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ClassicsOnline Home » CHORAL MASTERPIECES
and other Choral Masterpieces
Trained as a chorister in Rome from the age of nine, Gregorio Allegri (1582 - 1652) continued as a singer in Rome and at Fermo and Tivoli. In 1628 he became maestro di cappella at the church of Santo Spirito in Sassia in Rome and from 1630 he was a singer in the papal chapel of Pope Urban VIII. His best known composition for the papal choir is his nine-part Miserere, a psalm-setting customarily performed by the choir in Holy Week. The work remained the exclusive property of the papal choir and was copied out from memory by Mozart, when he heard the work sung in Rome in 1770. Three years later Dr. Burney took a copy of the Miserere, with other music of the chapel, during the course of his extended investigative journey through Europe.
Giovanni Pierluigi da Palestrina (1525/26- 1594) was probably a native of Palestrina, the source of the name by which he is now best known. Born in 1525 or 1526, he had his principal career in Rome, largely at the Cappella Giulia. Under Pope Julius III he was admitted to the choir of the Sistine Chapel, from which, as a married man, he was dismissed under a successor. After various employment at the church of St. John Lateran and elsewhere, he returned in 1571 to the Cappella Giulia, where he remained until his death in 1594. Palestrina remains the most important representative of the Roman school of sixteenth century polyphony, his style a model for later students and composers. The Lamentations of Jeremiah form part of the liturgy for Holy Week, with three Lessons for the three final days of the week, Maundy Thursday, Good Friday and Holy Saturday.
If Palestrina has proved to be a model for students of modal counterpoint, Johann Sebastian Bach (1685 -1750) has long occupied a pedestal of similar height as a model of late Baroque tonal counterpoint. A Lutheran, from 1723 until his death in 1750 employed as cantor at the choir-school of St. Thomas in Leipzig, Bach left various settings of the Latin Mass, the most important of which is the great Mass in B minor, a composite work drawing on a variety of his earlier compositions. The Osanna in excelsis, from the Benedictus of the Mass, and the Agnus Dei are derived from a secular cantata of 1734. The Cantata Ein teste Burg ist unser Gott, A firm stronghold our God is still, BWV 80, was written in 1724 or perhaps 1730, but derived from an earlier cantata for use at Weimar in 1715. The cantata celebrates the Confession of Augsburg of 1530, the official date for the establishment of Lutheranism. The opening chorus here included is a polyphonic version of the original chorale. The music of the Cantata Herz und Mund und Tat und Leben, BWV 147, was written for Weimar in 1716, revised and re-used in Leipzig in 1723. The chorale Jesu bleibet meine Freude, Jesu, joy of man's desiring, is among the best known of all Bach cantata movements. The Christmas Oratorio of 1734-35 is again compiled from earlier cantatas. The oratorio opens in jubilant triumph with Jauchzet, frohlocket, Rejoice and be joyful.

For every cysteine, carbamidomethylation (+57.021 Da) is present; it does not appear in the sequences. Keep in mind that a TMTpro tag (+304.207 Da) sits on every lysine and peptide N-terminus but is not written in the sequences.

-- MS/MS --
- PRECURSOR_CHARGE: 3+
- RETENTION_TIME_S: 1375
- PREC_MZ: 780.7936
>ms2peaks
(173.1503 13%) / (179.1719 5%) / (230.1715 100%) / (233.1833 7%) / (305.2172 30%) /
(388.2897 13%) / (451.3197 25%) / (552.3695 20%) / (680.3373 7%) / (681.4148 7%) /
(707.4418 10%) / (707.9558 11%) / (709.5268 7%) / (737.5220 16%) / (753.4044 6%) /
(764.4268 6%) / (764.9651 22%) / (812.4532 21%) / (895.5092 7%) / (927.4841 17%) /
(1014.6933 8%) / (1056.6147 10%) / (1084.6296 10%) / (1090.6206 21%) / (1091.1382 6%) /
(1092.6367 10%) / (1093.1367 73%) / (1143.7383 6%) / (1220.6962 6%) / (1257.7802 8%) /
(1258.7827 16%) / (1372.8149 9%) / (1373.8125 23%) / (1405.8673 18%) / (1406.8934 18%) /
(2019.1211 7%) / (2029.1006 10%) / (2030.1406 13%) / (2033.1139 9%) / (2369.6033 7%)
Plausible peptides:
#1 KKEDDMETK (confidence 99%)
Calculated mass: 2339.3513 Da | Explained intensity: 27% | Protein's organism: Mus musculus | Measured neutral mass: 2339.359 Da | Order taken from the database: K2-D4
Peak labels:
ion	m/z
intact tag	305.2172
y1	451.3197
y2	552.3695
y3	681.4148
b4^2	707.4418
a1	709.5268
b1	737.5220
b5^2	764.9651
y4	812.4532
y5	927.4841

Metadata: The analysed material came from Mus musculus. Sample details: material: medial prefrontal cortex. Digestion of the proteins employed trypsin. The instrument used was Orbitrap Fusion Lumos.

Handel (1685 -1759), an exact contemporary of Bach, made his earlier career principally as a composer of Italian opera, moving from his native Hallé to Hamburg, then to Italy and after that by way of Hanover to London. In the 1730s, as expensive and exotic Italian opera in London met increasing difficulties, he turned his attention to a new form, musically not unlike Italian opera. This was English oratorio, a genre that appealed to the national linguistic and religious prejudices of English audiences. The most famous of all Handel's oratorios is Messiah, written in 1742 with texts concerning the life of Christ largely drawn from the Bible and the Psalter of the Anglican Book of Common Prayer. Best known of all the choruses in Messiah is the brilliant Hallelujah Chorus, closely rivalled by For unto us a Child is born from the first of the three parts into which the oratorio is divided. The final chorus adds an Amen to one of the most overpoweringly influential choral compositions in English repertoire.
The simple clarity of the Ave verum of Mozart (1756 -1791) reflects the circumstances of its composition. The composer spent the last ten years of his life in precarious independence in Vienna, after a childhood centred on Salzburg, where his father had done much to protect him from the practical difficulties of life as a musician. He wrote his setting of the Ave verum, Hail true Body, scored for four-part choir, strings and organ, for a church of relatively limited resources in Baden, where his wife was convalescing, during the last summer of his life. The same period brought work on a setting of the Requiem Mass, commissioned anonymously and hence arousing the composer's superstitions. This remained unfinished at the time of Mozart's death in early December 1791, but he had sketched a good part of the work, including at least the outline of the Lacrymosa. It was at this point that, according to one account, he broke down in tears, as his friends gathered at his death-bed to sing through with him the completed parts of his Requiem. The Solemn Vespers of a Confessor belong to a happier period, 1780, before Mozart had abandoned the security of employment together with his father in the musical establishment of the Archbishop of Salzburg. The Laudate Dominum is for soprano solo, with four-part choir, bassoon and strings, without violas.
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